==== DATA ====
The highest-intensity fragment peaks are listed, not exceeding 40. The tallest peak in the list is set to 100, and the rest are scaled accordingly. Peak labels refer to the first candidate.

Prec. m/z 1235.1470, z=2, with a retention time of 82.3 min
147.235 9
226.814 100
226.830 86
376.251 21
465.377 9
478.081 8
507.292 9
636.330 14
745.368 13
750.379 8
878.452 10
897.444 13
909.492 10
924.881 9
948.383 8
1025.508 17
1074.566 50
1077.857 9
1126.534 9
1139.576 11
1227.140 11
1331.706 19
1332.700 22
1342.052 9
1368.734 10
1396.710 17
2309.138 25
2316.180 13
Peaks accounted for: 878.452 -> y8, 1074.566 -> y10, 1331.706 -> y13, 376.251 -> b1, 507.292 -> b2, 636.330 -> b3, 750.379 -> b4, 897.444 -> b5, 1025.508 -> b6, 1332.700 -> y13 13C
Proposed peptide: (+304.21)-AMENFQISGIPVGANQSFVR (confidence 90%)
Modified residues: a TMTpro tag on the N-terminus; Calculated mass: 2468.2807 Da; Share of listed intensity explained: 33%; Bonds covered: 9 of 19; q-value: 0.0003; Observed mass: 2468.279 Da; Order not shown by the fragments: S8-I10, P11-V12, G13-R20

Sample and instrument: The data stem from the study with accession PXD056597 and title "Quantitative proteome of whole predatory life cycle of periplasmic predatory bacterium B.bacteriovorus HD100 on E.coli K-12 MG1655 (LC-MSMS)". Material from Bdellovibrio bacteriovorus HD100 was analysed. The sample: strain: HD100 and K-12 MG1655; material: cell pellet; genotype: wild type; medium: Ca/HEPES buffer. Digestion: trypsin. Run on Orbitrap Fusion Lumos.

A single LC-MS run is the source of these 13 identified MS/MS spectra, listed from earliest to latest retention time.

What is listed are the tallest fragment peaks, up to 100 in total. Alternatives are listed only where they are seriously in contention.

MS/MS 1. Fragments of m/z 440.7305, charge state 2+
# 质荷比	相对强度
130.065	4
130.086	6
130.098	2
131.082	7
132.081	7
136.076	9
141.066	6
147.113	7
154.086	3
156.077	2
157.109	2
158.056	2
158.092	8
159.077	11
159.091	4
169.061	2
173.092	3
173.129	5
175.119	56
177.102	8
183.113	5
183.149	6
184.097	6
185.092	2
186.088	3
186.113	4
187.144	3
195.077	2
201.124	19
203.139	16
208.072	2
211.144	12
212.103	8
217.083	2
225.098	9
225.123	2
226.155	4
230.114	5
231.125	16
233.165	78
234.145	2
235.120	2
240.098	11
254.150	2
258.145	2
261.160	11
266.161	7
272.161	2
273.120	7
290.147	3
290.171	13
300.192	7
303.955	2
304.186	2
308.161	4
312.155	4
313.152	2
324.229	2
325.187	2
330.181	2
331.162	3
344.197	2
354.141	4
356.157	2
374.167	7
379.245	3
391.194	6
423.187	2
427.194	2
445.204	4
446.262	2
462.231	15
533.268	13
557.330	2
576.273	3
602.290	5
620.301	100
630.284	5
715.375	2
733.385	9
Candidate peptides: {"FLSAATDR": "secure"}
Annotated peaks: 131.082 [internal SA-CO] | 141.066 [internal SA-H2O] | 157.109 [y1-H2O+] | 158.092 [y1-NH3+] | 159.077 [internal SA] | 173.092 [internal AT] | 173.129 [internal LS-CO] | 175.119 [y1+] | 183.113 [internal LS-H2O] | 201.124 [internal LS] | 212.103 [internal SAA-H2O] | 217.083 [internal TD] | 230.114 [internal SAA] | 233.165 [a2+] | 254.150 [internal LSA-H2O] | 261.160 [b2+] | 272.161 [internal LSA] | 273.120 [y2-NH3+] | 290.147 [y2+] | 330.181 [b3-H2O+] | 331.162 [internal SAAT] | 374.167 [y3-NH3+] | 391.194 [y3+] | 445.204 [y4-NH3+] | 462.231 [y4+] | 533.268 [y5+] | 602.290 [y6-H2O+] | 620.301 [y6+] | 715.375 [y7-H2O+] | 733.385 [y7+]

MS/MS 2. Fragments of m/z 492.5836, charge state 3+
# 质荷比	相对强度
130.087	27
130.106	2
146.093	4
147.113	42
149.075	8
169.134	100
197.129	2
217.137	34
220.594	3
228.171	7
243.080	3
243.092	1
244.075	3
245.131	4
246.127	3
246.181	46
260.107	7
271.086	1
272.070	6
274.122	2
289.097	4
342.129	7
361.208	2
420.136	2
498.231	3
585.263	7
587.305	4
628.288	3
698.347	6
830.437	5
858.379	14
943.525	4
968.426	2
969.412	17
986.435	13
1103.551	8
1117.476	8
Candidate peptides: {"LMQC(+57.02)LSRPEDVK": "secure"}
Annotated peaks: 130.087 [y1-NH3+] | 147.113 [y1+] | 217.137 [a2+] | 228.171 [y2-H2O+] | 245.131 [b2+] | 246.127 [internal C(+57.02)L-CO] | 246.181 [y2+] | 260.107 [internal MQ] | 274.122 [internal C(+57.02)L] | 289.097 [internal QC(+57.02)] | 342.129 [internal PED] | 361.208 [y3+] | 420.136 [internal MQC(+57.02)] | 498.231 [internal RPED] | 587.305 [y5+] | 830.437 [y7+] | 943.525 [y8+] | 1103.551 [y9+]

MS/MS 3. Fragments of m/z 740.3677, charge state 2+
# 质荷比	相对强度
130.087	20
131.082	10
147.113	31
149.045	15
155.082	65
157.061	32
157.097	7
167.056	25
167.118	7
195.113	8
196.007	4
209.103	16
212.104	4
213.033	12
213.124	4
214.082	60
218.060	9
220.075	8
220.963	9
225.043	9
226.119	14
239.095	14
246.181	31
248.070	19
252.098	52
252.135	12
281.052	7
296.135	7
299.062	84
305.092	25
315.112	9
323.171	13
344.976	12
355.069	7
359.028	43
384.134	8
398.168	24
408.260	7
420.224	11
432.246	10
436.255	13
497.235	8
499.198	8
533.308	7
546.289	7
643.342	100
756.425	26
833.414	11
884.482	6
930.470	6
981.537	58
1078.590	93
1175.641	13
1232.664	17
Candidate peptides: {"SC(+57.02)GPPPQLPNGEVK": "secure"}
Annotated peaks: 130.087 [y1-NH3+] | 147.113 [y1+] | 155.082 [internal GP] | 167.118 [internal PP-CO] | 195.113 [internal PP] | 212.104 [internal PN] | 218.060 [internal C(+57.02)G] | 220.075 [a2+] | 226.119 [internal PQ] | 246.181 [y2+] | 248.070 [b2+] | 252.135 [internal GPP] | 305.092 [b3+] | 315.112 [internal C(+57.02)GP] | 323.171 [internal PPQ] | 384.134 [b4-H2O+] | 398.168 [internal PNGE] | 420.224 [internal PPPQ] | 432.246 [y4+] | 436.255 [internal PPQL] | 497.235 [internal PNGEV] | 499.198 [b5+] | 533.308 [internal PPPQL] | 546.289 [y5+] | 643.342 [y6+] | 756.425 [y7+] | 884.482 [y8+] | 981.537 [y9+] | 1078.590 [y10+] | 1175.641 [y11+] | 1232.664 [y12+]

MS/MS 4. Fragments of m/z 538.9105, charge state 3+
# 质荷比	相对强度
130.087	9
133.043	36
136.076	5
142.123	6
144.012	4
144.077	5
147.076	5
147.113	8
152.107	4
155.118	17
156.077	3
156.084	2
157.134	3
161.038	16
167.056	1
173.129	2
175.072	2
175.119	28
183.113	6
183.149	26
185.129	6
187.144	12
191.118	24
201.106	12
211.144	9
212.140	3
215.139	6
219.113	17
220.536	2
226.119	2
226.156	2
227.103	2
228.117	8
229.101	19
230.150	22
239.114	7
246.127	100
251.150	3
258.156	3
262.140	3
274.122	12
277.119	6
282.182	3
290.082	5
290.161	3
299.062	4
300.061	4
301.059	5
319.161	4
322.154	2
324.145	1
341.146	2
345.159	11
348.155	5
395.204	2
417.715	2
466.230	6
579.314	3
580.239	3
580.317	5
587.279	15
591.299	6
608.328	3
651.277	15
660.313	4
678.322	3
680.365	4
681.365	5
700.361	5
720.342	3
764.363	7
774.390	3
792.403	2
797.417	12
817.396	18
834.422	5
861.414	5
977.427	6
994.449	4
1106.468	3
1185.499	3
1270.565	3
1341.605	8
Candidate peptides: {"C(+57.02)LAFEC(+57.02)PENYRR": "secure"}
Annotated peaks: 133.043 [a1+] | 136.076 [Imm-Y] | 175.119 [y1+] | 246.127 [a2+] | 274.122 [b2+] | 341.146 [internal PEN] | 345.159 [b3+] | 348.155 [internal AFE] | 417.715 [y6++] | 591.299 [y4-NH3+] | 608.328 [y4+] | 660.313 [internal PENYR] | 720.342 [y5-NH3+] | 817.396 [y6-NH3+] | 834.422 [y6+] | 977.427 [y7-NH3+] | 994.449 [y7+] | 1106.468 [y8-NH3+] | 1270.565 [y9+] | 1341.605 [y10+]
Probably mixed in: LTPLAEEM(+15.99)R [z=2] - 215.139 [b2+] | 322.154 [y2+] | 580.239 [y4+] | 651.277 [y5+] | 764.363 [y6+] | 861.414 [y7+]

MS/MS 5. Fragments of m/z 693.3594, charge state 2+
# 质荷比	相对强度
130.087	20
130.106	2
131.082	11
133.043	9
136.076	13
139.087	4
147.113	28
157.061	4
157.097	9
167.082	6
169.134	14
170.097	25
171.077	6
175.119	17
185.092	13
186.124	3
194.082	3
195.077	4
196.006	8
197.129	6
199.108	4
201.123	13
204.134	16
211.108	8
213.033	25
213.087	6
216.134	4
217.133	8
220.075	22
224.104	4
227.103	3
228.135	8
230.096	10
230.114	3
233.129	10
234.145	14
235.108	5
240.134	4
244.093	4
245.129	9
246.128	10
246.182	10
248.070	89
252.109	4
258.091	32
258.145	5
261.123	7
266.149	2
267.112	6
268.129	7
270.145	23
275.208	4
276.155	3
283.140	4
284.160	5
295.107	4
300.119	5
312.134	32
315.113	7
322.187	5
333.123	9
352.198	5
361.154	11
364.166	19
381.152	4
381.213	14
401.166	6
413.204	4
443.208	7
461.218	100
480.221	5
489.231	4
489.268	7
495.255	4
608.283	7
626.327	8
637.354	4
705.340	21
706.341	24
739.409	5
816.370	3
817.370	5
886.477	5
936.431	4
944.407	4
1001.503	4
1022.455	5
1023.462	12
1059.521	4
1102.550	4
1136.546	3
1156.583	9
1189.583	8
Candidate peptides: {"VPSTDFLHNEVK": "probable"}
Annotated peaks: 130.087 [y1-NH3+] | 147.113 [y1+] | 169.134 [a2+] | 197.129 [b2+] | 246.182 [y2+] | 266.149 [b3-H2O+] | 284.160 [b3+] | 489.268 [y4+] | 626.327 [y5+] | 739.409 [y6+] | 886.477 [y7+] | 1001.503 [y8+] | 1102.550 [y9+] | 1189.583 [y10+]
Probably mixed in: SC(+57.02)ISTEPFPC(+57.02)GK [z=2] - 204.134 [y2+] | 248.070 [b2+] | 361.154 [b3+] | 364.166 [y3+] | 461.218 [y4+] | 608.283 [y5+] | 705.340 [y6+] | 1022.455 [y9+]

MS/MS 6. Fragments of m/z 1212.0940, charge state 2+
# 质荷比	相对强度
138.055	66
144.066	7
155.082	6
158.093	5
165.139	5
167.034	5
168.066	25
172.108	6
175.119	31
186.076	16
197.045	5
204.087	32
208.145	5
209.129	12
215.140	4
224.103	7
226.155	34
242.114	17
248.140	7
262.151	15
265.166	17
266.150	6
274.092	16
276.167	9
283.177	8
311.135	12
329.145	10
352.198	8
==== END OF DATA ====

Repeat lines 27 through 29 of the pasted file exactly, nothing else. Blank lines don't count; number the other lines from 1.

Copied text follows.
1368.734 10
1396.710 17
2309.138 25